He was smiling and chatting away with Sara about how he likes the market cats and I took this picture so I will always remember this nice guy who is kind to cats. I am back to thinking that Marrakech is an OK place after all.
The day before, on a tour of her “home” town of Tameslouht,, Sara had assured me that Moroccans in general like cats but, well, I had to see it with my own eyes. And I do have to say that on my solo rambles in the medina, whenever I stopped to take a photo of a cat, people around me yelled for other people to get out of the way, the lady wants to take a picture of the cat!
So, all in all, Marrakech might not be my cup of tea, but I rate it highly as probably the best place to be a cat in North Africa. (P.S. I met a German traveler in Tameslouht who told me that if I like cats, I have to go to the Moroccan sea side town of Essaouria; the cats there are the fattest he’s ever seen. Has anybody reading this ever been to Essaouria? Have you seen the tubby moggies there???).
As I write this, I’m thinking that I might have to give Marakech another try. This is my way of telling you, dear readers, that my heart was full of love when I painted my Marrakech Triscuit, a portrait of the lily pond at the Majorelle Garden:
I still get emails asking me what a “Triscuit” is, so here’s a shot of a “Triscuit” by another name:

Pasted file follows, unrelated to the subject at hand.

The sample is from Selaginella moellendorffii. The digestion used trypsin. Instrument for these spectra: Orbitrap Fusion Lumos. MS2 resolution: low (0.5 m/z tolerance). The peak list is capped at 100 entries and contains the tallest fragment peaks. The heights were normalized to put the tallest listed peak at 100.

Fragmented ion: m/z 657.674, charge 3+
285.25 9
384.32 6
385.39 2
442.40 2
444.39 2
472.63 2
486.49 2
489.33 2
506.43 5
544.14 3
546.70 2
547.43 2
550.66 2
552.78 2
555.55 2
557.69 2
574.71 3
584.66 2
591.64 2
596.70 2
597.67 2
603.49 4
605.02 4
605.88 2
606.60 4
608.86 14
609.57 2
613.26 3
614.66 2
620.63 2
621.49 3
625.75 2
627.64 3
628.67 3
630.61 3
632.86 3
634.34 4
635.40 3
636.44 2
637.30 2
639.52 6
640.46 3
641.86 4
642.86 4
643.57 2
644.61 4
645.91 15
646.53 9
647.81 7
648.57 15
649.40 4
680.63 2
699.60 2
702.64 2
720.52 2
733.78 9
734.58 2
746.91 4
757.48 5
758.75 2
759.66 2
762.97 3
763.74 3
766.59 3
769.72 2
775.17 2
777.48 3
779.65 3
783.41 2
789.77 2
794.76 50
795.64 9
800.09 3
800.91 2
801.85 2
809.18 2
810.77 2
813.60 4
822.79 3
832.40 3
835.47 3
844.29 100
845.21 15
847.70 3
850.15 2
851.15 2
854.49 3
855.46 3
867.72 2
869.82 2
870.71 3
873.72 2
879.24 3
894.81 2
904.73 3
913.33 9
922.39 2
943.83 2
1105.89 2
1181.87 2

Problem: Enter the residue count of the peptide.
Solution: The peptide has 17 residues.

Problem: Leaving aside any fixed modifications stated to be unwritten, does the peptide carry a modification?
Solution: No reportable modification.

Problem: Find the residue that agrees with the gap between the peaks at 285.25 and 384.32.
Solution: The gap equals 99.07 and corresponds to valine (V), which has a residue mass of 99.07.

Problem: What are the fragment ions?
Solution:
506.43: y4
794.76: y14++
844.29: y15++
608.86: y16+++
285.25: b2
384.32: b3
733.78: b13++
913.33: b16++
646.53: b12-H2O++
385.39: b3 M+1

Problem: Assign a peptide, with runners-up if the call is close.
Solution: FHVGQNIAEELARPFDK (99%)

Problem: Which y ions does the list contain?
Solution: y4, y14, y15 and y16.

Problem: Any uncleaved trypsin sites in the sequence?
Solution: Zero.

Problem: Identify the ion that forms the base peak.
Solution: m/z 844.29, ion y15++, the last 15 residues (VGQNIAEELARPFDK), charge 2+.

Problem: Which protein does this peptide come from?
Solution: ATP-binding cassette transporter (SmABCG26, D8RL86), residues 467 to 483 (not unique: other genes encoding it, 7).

Maybe I should have called my itty bitty watercolor pictures “Tea Bags” from the start. Oh well. Too late now.
You can own this Majorelle Triscuit by leaving a Comment to this post before the blog “closes” on midnight Tuesday and as usual, Top Cat will chose a Comment at random and the winner will be announced next week.
Oh, by the way, I have an announcement on the Monet Triscuit that I gave away two weeks ago:
This Triscuit was not claimed (WTF?) so……the new winner of this Triscuit is:
Joan in NV!
Joan, please send me your mailing address to vivianswift at yahoo before next Friday!
Yes, we will be painting together in this post just like olde tymes. But first: YAAAAAA-HOOOOOOOO!!!!! No More Damn DOMA!!!! Slowly, slowly, this country will be dragged, kicking and screaming, into Enlightenment. And to the Christian lady from Philadelphia on NPR who said that the Bible says that marriage is between a man and a woman and truth doesn’t change...
This is my first try at painting the Chelsea Physic Garden deep in the heart of London. Yeah, it stinks. Those buildings do NOT look like multi-million dollar Victorian townhouses that comprise one of the UK’s most posh neighborhoods.
…um, didn’t the “truth” change in that very same Bible, with a so-called “new” testament? I’m just asking.
This is attempt No. 2, where you can see how I tried to be more “impressionistic” with the buildings in the background. Yeah, this stinks too. But I was hoping the flowers in the foreground would save me. They didn’t.
The truth is that “truth” changes all the time and if we hold on to “truth” then we’d all still believe that the Sun revolves around the Earth and that cancer is caused by demons. Let’s get with it! Let’s commit to never searching for the real truth! And let’s get enlightened!